Today is the official publication day of my 82nd book for Mills & Boon, A Diamond in the Snow.
I loved writing this book. I wanted to do a country house book, and I so happened to visit a couple of country houses that were trimmed up for Christmas.
Hmm, I thought. I can do a house with a leaky roof that needs a fundraiser, and we can have a Christmas Fayre. A mashup between Downton Abbey and the Winter Wonderland in London.
Except then Blickling Hall was open during the winter and you could chat to the conservators. We talked about dry rot and death watch beetle (I was very tempted by that) and moths and the problem of sunlight. And we were in the Peter the Great Room (which had silk wall hangings) and it hit me. Regency Ballroom. Regency Christmas. The problem of managing humidity because damp can cause a lot of damage…
Now, my editor knows I love the whole thing about food in history; if I wasn’t a writer, I’d be a food historian or be teaching a course about food in literature. She knew she was going to have to rein me back a bit. But I had SUCH FUN planning a Regency ball. With the dancing (the waltz in Regency times was not the same as it is now), with the food (because the two rooms I always want to see in any country house or museum are the library and the kitchen – I already have facsimiles of early recipe books so I had a lot of fun on the research side) and with the costumes. And the furnishings. And a dog sneaked in. Humphrey the Labrador is actually a very different dog in disguise (see right for a sneak preview of the real thing doing his Undercover Secret Agent thing – if this was video rathe than still, and there was a canine translator, you’d hear ‘Psst, the password is porridge’).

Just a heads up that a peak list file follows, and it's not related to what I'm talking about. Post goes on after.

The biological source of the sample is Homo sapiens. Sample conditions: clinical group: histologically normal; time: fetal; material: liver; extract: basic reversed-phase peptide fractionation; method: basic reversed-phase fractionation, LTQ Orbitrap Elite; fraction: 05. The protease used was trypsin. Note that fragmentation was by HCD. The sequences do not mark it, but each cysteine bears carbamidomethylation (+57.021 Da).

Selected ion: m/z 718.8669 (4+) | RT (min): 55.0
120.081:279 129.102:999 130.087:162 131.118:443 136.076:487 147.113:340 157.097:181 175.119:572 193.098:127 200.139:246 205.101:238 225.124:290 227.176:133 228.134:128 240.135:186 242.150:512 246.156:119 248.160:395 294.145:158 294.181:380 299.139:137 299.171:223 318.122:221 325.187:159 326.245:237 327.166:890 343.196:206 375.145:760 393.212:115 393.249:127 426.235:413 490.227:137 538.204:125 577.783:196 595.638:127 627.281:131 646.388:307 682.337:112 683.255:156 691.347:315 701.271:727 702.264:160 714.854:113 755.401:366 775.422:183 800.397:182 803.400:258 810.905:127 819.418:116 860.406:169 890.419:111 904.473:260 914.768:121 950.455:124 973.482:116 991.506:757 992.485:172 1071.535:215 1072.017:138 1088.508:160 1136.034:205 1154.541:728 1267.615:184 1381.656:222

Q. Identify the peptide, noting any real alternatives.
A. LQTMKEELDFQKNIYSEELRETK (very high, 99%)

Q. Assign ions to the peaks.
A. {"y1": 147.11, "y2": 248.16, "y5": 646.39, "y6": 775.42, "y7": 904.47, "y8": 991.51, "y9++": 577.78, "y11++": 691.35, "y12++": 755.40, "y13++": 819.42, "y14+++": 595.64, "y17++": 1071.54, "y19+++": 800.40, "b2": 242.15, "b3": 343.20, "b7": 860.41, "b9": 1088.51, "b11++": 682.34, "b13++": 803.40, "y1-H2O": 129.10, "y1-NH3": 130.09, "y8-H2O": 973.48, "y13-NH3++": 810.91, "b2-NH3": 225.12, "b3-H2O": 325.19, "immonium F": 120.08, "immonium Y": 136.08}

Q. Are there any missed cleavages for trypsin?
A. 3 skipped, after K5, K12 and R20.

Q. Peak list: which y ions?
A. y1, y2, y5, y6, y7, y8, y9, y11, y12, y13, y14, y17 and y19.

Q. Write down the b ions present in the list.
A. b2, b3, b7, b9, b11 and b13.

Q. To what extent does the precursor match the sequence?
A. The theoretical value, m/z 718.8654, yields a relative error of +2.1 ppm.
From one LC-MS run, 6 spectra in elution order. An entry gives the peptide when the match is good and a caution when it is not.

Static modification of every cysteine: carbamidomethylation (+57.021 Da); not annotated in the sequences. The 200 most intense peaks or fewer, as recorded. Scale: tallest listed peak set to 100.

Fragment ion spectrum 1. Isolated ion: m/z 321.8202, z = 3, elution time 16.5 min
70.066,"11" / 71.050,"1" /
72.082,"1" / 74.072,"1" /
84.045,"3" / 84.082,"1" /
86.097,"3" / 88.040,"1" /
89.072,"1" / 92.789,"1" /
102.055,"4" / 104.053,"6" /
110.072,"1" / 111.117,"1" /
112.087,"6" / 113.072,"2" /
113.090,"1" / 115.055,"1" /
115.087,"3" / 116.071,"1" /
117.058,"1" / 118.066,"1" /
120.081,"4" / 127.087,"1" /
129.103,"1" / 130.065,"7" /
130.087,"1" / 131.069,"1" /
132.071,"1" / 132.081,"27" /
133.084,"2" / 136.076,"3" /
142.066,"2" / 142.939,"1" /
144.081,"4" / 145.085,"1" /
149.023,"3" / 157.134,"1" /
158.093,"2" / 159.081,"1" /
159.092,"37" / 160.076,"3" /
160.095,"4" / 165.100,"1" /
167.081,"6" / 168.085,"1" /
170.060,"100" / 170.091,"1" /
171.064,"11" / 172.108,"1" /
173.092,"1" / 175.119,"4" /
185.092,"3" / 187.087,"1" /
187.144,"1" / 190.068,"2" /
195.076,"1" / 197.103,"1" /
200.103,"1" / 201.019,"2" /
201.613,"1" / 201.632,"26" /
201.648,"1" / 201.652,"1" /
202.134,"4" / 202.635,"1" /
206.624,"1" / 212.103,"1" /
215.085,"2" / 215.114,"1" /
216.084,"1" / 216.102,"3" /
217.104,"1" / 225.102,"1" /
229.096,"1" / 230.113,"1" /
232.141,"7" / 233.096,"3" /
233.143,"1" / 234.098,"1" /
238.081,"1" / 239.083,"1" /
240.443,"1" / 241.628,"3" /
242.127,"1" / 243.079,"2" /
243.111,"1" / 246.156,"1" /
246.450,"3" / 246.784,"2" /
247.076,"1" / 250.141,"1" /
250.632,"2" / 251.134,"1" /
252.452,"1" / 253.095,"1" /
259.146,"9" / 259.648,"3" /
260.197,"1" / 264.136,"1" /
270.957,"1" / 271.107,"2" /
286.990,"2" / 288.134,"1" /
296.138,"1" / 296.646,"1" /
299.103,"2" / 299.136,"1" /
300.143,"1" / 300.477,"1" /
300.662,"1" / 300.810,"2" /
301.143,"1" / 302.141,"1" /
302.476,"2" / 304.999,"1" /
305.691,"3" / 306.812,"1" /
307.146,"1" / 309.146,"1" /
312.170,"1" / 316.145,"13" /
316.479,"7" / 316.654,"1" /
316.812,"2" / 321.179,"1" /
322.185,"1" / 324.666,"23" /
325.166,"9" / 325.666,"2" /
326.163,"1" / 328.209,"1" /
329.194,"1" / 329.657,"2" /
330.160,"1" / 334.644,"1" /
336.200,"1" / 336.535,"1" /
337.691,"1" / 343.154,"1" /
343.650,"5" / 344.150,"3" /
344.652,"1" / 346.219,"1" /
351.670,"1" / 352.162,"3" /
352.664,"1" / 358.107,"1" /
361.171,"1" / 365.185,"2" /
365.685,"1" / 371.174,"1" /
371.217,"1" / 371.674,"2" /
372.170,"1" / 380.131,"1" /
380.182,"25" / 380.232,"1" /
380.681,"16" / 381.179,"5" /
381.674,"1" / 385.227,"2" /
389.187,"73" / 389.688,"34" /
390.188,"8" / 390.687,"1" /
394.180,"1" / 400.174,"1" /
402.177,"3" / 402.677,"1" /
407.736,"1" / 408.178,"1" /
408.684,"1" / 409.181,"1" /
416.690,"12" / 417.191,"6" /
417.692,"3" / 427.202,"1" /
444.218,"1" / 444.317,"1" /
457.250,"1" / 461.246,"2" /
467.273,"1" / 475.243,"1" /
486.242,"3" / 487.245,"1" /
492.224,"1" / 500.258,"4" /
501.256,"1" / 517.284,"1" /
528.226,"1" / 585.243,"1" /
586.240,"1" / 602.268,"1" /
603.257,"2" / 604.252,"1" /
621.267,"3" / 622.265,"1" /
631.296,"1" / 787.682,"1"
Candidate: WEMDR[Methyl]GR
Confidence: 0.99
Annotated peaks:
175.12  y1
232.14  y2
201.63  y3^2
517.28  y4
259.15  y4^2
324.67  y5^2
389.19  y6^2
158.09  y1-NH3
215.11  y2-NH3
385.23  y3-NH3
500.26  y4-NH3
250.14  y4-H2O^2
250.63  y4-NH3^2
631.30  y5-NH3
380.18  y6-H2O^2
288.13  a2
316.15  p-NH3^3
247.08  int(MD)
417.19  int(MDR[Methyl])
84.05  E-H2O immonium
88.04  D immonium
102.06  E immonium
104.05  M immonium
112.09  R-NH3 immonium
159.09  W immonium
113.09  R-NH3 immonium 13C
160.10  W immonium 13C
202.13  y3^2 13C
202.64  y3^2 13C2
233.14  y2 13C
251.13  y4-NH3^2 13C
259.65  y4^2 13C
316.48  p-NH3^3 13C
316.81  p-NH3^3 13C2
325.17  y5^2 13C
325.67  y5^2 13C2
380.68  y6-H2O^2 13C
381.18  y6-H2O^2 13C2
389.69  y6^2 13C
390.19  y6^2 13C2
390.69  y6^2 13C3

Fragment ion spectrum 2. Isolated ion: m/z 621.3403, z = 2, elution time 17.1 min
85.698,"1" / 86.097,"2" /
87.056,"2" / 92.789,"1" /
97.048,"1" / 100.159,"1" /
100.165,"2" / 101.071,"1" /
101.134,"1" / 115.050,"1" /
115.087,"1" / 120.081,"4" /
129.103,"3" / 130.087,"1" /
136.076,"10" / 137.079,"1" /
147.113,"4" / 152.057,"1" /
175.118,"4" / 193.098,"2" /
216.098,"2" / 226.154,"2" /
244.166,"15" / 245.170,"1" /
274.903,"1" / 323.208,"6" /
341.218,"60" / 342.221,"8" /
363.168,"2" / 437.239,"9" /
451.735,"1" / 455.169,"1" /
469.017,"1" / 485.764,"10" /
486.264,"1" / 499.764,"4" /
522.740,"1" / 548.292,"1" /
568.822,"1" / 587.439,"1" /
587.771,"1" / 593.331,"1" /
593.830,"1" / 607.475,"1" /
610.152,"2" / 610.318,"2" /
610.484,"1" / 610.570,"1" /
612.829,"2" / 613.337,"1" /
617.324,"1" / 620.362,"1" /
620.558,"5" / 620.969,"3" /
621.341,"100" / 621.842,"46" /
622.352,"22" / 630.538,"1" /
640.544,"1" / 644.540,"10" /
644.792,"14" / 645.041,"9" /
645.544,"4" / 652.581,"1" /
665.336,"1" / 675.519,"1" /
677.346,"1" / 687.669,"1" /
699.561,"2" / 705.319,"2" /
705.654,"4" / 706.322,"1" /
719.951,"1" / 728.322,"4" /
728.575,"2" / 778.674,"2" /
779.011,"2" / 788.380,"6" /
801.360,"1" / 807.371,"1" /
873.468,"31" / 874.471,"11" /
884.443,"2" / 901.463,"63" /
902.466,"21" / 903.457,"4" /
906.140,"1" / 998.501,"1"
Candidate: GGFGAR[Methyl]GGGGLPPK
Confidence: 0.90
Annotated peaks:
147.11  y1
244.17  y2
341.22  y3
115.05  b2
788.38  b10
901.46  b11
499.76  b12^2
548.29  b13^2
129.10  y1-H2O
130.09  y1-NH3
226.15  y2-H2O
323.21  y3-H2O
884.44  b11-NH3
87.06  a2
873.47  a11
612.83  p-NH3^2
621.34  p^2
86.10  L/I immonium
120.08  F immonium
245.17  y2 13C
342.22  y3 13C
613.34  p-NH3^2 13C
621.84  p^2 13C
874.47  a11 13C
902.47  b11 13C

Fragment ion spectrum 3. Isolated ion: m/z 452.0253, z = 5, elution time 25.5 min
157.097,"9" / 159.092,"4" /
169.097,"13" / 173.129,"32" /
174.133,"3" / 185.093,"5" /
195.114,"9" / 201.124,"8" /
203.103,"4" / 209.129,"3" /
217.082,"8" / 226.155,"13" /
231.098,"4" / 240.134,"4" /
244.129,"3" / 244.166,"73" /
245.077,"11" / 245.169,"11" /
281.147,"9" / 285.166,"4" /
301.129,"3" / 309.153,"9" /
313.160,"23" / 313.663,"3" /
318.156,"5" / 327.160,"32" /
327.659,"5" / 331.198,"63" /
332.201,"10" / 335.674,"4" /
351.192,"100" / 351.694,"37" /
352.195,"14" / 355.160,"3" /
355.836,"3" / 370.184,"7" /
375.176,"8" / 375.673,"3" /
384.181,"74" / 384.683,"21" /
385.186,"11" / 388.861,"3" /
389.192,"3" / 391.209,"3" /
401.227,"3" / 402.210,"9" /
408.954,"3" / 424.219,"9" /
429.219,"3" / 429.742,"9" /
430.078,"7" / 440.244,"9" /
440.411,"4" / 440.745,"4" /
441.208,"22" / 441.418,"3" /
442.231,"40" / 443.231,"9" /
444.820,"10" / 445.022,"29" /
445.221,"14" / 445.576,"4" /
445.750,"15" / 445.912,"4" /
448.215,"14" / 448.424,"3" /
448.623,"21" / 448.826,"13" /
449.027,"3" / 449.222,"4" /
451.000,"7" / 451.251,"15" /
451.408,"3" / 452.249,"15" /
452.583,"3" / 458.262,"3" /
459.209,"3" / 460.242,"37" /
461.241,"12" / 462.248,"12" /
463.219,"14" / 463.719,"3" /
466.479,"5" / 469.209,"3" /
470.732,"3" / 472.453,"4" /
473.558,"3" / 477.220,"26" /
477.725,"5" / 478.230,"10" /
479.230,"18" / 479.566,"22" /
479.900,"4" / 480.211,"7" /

I’ll leave this post with a card from my publisher: Happy Book Birthday!